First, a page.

By Geoff Williams | U.S.News & World Report LP
Unless you work for the oil industry, odds are you aren’t very happy right now if you own a car. Gas prices, which were already high, climbed 10 percent in February, according to the AAA Monthly Gas Price Report. From a fuel perspective, it was the most expensive February on record. We should eventually see prices come down, however, according to Michael K. Farr, a regular CNBC contributor and owner of a wealth management firm in Washington, D.C.
“Prices should come back down after Memorial Day, provided oil prices stay stable,” says Farr.
So while we wait for gas prices to lower–maybe–there are a number of common-sense and creative steps consumers can take to bring down fuel costs. Just remember that with time being money, you can end up wasting plenty of both if you obsess too much over saving gas. But surely some of these ideas will resonate and work for some drivers.
Drive sensibly. Some off-the-radar advice is coming up, but driving and maintaining your automobile the way experts have told you since driver’s ed is the best way to save money.
“The most important thing you can do to conserve your fuel is watch your speed,” says Roger Clark, senior manager of General Motors Energy Center in Warren, Mich. “We’ve done a lot of studies on this over the years. Even a small amount of extra speed makes a huge difference.”
For every 10 miles slower you go on the highway, adds Clark, you’ll save four miles per gallon. So if you’re driving 65 instead of 75 or 80, you’ll not only decrease your odds of getting a ticket, you’ll save at the pump.
And not surprisingly, Clark offers the standard advice about braking hard and accelerating super fast, both of which are no-no’s. It’s also important to keep your tires properly inflated. Ignoring all of that good advice is a surefire way to waste fuel.
Get rid of a lot of extra weight, too, like the golf clubs that have been in your trunk for a month. According to Chris Faulkner, CEO of Breitling Energy Companies in Dallas, every extra 250 pounds consumes an extra mile per gallon of gas.
Luz Boyer, an automotive technology and smog instructor at Universal Technical Institute’s Rancho Cucamonga, Calif., campus, says drivers should use the proper oil–and definitely don’t opt for oil that’s thicker than what is recommended by the vehicle’s manufacturer.
“Switching back to the thinner manufacturer-recommended oil makes it easier for the engine to work,” says Boyer, “so less energy and therefore less fuel is used.”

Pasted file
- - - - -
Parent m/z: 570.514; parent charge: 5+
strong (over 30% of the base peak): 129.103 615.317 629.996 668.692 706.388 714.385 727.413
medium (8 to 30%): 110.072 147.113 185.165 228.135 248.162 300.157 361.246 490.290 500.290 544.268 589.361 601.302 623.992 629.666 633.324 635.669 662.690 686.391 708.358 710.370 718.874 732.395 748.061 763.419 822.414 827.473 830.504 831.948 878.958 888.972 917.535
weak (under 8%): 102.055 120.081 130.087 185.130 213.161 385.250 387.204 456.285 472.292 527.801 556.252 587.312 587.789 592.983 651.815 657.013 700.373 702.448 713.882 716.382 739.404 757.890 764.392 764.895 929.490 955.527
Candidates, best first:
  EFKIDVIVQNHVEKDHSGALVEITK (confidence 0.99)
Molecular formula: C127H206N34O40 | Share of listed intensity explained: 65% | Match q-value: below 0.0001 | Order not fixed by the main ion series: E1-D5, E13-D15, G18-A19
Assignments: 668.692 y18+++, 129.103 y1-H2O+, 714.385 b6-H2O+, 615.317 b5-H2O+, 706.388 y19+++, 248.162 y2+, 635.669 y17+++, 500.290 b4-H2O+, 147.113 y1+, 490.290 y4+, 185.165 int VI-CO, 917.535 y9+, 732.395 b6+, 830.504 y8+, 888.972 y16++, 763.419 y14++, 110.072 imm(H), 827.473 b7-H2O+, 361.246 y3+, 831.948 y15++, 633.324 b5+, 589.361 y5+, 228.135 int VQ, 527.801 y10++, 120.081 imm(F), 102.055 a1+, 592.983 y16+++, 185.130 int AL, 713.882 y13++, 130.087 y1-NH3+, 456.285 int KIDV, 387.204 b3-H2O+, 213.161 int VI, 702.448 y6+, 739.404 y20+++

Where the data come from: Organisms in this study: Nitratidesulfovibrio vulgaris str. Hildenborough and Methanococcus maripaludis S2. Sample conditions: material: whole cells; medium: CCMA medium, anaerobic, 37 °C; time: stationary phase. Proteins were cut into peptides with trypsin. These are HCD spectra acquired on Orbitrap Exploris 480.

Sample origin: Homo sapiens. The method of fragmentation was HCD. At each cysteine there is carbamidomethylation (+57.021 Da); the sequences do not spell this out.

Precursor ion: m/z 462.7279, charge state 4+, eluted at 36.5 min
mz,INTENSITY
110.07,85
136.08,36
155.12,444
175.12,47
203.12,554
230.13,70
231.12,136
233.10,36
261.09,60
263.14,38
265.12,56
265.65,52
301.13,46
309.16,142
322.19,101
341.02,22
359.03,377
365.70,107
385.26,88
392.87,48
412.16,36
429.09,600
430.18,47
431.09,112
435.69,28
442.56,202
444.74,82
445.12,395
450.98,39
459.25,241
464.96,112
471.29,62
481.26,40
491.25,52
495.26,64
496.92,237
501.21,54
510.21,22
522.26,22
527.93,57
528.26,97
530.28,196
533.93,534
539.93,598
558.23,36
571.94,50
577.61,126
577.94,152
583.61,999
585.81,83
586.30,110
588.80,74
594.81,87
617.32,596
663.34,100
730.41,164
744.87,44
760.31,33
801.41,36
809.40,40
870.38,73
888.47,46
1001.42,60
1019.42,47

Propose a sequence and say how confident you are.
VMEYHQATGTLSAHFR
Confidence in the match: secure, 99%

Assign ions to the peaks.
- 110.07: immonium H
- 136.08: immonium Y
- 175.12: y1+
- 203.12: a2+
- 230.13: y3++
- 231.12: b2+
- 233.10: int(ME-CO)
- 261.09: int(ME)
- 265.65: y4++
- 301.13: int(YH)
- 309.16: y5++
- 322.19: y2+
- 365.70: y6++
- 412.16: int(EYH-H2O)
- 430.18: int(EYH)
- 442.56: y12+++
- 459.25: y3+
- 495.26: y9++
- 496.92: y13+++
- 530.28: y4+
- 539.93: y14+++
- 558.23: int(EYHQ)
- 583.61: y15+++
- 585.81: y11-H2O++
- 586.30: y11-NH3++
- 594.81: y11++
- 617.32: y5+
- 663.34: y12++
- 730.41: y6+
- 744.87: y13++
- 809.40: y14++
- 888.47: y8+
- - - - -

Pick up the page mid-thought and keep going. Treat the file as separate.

Buy discount gas. Faulkner has an interesting suggestion for stretching a fuel dollar: Buy gas cards on the secondary market. There are numerous websites where you can buy gas gift cards like Cardpool.com and PlasticJungle.com–Faulkner recommends GiftCardGranny.com. Depending on the site, you might be buying from an individual or the actual website (which purchases the cards from individuals). The appeal is that you can find gas cards at a discount, like a $50 gas card for $42. Just make sure the shipping charges, which range from mostly free to sometimes high, don’t negate your savings.
Lots of right turns. If you feel like being obsessive about saving fuel, “plot your route to take as many right turns as possible and as few left turns,” says Bruce Bullock, director of the Maguire Energy Institute at SMU Cox School of Business in Dallas.
Why? “Because you will likely spend less time idling and stopped at traffic lights waiting to turn left, as most states allow right on red after stopping,” says Bullock.
Check the check engine light. According to Kristin Brocoff, director of corporate communications at CarMD.com, a site for virtually everything to do with car repair, at least 10 percent of drivers on the road have a “check engine” light on right now. Half of those drivers, she says, have ignored the light for three months or longer. True, you could go to your mechanic and learn that the reason the light is on is negligible and you’re stuck with a car repair bill.
But that’s rationalizing, of course, and potentially dangerous to your wallet. Brocoff says the most common reason a check-engine light is on is due to a faulty oxygen sensor, which can reduce your miles per gallon by 40 percent.
“And the worst part?” says Brocoff. “Not only will you pay to put extra gas in your car, you’ll still have to eventually fix the problem.”
And how much will it cost? If you know how to fix it yourself, you can buy a replacement oxygen sensor for about the price of a tank of gas. If you need a mechanic, of course, you’ll need to budget for several tanks, at least.
Original Article: http://news.yahoo.com/putting-